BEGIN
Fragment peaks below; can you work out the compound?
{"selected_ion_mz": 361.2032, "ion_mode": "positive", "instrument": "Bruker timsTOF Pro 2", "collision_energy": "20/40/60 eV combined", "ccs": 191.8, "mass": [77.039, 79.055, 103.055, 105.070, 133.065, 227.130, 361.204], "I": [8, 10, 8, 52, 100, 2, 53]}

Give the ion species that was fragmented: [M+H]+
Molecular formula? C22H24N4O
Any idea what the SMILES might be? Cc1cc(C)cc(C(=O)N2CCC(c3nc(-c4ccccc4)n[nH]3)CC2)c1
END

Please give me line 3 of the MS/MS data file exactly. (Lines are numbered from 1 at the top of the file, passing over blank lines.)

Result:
Give the ion species that was fragmented: [M+H]+